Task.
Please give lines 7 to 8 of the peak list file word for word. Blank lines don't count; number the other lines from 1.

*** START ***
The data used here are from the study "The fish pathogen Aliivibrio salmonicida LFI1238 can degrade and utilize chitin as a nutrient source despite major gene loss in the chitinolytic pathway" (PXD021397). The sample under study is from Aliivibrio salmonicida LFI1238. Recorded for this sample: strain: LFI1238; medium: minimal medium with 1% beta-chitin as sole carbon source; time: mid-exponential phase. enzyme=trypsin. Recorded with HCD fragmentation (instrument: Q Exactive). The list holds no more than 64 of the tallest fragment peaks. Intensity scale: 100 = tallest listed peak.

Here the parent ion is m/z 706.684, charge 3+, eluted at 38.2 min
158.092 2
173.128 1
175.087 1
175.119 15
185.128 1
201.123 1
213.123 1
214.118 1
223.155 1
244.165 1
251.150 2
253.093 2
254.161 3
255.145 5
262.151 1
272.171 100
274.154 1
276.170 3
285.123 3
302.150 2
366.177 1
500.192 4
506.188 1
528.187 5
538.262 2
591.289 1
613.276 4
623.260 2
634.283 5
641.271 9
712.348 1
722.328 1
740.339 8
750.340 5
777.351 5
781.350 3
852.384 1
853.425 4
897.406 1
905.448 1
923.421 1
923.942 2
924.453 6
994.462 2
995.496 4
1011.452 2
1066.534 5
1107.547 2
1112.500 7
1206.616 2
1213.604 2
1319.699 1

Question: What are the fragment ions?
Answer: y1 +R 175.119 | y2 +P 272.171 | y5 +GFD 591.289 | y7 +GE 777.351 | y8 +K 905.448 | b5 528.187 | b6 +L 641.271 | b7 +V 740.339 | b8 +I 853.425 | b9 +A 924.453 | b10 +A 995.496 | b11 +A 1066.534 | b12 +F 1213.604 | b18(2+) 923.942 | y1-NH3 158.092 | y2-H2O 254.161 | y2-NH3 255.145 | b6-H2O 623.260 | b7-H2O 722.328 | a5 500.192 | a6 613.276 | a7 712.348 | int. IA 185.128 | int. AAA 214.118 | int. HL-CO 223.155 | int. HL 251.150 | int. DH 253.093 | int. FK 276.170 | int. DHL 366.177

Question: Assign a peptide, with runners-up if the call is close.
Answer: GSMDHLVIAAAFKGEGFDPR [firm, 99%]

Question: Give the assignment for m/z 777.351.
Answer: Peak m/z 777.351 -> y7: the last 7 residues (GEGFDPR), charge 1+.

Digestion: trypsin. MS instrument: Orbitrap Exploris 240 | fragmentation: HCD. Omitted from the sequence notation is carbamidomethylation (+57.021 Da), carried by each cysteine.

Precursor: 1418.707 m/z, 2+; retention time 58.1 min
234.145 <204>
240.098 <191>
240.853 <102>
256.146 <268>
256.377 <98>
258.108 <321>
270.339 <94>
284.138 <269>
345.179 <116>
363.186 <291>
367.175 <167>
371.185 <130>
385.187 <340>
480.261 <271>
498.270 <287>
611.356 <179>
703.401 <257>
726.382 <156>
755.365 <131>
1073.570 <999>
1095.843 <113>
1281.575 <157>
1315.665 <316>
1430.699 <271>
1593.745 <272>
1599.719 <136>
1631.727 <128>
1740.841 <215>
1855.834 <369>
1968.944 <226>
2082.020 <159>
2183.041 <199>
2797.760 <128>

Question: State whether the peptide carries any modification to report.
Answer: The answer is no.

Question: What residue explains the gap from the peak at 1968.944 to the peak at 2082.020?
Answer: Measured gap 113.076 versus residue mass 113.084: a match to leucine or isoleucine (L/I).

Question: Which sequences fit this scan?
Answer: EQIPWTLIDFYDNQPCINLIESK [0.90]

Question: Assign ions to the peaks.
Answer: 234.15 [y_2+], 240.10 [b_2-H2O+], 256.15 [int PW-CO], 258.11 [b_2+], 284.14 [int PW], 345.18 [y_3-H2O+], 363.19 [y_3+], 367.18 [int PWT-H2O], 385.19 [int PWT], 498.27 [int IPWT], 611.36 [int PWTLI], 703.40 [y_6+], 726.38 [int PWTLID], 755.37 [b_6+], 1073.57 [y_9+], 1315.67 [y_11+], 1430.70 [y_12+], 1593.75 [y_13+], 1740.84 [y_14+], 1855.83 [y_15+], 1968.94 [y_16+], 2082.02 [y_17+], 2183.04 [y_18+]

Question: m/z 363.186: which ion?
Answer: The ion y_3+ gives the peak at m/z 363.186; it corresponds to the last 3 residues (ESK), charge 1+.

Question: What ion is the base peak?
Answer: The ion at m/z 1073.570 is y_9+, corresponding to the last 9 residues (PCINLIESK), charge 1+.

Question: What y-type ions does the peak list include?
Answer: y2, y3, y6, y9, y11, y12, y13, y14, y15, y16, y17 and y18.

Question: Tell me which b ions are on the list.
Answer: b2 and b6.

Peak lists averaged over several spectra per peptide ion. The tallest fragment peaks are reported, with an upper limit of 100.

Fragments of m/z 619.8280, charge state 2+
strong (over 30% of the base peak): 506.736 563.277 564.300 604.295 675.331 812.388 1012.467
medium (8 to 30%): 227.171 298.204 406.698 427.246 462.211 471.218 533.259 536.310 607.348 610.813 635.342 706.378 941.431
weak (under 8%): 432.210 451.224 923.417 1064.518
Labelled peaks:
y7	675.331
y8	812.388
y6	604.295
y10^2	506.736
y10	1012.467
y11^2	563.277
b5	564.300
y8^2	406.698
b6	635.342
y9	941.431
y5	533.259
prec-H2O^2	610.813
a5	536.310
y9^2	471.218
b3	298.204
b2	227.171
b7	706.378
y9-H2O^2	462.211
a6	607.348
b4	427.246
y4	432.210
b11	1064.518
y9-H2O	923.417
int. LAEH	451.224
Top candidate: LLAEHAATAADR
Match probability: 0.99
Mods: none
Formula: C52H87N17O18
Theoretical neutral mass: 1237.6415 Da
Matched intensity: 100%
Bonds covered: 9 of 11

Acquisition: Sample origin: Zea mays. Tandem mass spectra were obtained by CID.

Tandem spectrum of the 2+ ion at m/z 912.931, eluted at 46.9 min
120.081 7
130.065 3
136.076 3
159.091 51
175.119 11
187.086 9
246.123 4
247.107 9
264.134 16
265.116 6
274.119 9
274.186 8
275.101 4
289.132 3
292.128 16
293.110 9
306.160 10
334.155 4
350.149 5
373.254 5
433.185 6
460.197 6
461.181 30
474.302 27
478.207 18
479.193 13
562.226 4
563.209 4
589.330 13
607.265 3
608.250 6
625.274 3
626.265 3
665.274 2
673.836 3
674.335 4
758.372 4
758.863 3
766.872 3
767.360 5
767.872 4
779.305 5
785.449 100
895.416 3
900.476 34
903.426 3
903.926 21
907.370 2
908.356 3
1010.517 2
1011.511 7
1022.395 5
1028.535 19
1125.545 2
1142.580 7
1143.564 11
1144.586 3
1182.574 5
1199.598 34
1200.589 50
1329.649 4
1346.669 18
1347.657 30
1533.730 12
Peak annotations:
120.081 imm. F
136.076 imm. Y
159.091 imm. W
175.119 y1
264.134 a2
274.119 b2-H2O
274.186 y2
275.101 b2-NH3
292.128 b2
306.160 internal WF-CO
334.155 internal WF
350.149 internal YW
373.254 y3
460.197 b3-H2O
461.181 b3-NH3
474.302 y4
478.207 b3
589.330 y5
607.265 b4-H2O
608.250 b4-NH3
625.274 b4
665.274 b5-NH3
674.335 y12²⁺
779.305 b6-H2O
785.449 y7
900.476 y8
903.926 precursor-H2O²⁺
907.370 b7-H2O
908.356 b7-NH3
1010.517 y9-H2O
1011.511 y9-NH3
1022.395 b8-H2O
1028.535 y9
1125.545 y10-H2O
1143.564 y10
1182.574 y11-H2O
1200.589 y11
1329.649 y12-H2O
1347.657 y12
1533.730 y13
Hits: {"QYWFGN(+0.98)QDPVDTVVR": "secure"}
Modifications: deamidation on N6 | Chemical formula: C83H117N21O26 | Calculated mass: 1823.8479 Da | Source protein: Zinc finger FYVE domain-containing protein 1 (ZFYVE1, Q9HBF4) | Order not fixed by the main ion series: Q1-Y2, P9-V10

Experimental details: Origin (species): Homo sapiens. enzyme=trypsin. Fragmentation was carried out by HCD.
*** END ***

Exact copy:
185.128 1
201.123 1